The Fortune 500 list is determined by sorting public companies in the United States by their sales, earnings, assets and capitalization. The list only determines the rankings of public companies or companies that have issued publicly traded securities as part of their offerings.
The first factor that is used in the ranking of Fortune 500 companies is growth in sales. Sales growth is used to gauge both the company's growth as well as the state of the economy. Generally, a period of healthy economic activity corresponds with a similar growth in a company's sales. When a company's sales growth is better than the state of the economy, it can indicate superior product quality or low-cost production.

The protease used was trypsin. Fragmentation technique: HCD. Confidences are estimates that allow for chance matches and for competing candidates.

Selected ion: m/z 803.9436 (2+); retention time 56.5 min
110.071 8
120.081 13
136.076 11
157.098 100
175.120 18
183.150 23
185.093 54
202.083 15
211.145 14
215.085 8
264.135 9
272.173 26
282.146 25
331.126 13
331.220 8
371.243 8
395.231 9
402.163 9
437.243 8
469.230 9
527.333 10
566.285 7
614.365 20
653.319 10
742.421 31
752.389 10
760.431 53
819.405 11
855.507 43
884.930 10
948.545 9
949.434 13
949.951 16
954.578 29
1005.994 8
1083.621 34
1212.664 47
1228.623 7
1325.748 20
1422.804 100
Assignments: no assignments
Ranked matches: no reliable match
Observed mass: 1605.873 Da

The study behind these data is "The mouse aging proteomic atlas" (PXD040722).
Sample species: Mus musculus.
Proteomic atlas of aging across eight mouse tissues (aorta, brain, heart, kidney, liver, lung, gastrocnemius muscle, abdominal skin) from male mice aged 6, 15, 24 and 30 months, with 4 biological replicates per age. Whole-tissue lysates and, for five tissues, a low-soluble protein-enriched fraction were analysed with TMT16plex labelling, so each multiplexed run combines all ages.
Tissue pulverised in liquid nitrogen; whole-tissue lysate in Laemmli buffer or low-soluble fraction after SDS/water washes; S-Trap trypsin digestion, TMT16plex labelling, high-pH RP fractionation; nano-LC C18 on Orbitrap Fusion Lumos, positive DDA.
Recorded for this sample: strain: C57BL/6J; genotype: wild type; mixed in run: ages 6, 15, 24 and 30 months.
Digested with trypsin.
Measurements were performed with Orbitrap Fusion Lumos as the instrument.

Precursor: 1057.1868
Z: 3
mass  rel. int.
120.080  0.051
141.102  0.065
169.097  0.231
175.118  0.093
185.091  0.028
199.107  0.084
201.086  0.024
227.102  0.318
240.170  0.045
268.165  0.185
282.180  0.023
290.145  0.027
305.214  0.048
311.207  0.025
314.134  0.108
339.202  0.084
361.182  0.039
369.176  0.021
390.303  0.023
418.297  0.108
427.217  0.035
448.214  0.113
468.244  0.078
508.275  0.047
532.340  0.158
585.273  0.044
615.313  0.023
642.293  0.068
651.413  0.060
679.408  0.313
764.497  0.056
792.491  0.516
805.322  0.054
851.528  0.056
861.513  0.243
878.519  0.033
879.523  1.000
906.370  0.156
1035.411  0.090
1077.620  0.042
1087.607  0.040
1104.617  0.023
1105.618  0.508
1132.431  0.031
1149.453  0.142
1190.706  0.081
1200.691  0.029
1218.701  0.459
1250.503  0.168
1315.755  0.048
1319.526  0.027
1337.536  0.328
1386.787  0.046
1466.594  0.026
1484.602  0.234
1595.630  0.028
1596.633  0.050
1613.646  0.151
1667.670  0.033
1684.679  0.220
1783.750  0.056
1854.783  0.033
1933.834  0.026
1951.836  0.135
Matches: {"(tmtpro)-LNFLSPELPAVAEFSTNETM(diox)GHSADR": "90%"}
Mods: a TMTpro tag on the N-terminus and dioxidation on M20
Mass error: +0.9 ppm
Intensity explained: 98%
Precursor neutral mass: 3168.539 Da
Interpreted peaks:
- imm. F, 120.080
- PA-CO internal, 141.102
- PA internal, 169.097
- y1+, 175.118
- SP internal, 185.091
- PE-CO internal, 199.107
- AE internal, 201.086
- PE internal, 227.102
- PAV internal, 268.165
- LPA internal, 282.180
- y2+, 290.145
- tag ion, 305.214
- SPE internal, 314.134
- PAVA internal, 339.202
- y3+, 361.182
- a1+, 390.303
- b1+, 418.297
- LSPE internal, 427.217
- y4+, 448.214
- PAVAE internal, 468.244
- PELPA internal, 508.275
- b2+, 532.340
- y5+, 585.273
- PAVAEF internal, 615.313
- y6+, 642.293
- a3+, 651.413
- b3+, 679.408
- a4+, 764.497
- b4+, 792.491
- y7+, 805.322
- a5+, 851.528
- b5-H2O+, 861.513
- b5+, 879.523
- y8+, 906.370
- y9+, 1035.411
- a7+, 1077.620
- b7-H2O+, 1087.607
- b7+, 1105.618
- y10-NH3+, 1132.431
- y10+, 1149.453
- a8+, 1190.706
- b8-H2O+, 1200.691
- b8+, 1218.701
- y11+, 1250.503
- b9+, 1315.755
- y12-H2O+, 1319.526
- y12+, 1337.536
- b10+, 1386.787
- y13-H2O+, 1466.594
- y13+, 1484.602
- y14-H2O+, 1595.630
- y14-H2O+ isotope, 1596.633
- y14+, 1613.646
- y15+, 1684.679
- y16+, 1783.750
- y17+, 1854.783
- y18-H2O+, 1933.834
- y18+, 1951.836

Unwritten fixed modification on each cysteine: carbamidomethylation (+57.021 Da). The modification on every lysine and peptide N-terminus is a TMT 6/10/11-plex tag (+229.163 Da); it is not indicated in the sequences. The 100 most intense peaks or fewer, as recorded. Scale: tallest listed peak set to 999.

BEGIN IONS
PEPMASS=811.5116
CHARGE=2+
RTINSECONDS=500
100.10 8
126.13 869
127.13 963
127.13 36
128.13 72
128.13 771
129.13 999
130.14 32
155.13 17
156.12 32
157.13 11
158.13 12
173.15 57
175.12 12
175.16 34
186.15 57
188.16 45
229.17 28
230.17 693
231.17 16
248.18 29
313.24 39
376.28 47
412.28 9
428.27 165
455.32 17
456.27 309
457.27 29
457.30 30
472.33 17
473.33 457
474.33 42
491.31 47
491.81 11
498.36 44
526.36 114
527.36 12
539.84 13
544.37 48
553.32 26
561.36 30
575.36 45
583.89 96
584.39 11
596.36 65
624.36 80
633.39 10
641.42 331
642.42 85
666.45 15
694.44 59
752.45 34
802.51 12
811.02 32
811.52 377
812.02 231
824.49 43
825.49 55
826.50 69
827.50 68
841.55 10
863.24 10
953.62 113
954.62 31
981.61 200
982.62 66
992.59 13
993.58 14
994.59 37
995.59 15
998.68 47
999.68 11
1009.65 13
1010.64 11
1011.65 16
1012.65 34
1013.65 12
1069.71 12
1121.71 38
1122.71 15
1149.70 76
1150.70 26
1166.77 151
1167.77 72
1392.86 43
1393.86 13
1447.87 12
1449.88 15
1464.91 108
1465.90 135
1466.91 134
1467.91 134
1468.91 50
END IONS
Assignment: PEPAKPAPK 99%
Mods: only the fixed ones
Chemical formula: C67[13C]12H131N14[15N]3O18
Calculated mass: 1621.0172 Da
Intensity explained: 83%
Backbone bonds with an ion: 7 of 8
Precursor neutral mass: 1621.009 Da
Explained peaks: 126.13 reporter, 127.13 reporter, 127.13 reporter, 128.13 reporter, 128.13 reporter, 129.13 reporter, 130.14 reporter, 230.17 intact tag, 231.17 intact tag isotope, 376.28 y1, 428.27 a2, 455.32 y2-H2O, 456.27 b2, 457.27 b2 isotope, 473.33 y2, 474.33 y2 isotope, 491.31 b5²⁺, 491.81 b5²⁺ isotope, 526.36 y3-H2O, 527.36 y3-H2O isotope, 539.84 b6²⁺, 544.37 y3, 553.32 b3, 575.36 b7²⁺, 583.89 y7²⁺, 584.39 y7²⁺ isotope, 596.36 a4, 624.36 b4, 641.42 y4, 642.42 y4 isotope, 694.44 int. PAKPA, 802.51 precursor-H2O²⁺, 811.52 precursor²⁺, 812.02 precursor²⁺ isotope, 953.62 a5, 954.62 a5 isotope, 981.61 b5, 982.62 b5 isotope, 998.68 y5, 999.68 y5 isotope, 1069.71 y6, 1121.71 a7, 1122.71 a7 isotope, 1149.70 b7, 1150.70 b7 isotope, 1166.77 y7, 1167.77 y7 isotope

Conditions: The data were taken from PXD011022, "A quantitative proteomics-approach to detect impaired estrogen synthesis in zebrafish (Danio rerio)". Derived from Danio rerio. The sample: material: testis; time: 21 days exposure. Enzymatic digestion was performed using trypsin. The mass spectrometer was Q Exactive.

The rankings of the Fortune 500 companies are also determined by how much assets and earnings they have. A company's assets are the cumulative sum of any economically valuable items in its possession. These include things such as cash, securities, inventory, office equipment and property. A company's earnings are calculated by subtracting any costs, such as operational expenses and taxes, from the revenue that was earned. A company's earnings figure is also generally considered to be the most important factor in influencing its stock price.